At fifteen, David and his two buddies are the youngest members of the Boston Aquarium Society. The three make their way to a monthly meeting at the New England Aquarium, but David has a secret he is reluctant to share.
Jeremy Allen White,
The Rizzos, a family who doesn't share their habits, aspirations, and careers with one another, find their delicate web of lies disturbed by the arrival of a young ex-con (Strait) brought ... See full summary »
Raymond De Felitta
Kevin's mother struggles to love her strange child, despite the increasingly vicious things he says and does as he grows up. But Kevin is just getting started, and his final act will be beyond anything anyone imagined.
Having joined a recently created video club, a lowly prep-school sophomore - desensitized from reality by frequently viewed Internet imagery - accidentally captures on video the final moments of admired twin senior classmates dying from poisoned drugs. Rather than galvanize the school or this lad's life in any profound or meaningful way, the tragedy causes barely a ripple in the already emotionally diminished and out-of-touch lives of everyone around. Written by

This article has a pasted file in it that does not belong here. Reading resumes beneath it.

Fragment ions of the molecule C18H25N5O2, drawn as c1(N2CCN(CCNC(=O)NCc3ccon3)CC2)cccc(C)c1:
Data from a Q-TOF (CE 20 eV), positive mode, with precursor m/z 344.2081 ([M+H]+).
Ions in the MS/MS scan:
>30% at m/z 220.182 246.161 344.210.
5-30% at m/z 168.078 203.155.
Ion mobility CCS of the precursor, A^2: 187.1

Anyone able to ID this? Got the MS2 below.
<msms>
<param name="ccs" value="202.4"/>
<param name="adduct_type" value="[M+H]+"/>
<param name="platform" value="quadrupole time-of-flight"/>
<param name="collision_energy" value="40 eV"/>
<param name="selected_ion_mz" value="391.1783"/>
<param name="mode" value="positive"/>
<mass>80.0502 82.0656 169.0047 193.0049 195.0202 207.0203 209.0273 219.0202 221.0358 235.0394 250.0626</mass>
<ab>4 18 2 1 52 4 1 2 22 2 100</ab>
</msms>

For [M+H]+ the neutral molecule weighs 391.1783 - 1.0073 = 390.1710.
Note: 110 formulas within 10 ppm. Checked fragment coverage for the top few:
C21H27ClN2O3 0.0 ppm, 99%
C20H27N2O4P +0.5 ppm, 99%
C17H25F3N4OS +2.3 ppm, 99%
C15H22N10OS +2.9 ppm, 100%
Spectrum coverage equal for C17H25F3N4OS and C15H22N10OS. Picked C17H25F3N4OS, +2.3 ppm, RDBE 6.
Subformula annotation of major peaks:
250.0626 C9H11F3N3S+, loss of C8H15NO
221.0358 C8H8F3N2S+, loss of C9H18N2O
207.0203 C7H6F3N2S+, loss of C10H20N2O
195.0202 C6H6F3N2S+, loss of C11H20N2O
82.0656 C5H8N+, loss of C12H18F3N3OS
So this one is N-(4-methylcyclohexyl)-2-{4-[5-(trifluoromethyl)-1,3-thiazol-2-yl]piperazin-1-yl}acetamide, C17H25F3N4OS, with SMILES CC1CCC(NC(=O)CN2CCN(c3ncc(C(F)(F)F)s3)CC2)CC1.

Ezra Miller is great actor in addition to have grown up to be pretty hot. Anyway, in Afterschool, Miller is a nobody kid at a prep school who accidentally videotapes two popular girls die overdosing on tainted cocaine. As the school goes into damage control trying to shake out all the drugs, Miller starts to act erratically believing he is under surveillance. Surveillance, public image and acts of watching are huge themes in movie. Apparently a lot of people don't care for the slow pace of the story and static camera scenes. I could write a book on why every shot matters. Not for everybody's taste but film students and cinephiles will love it. I think it's brilliant.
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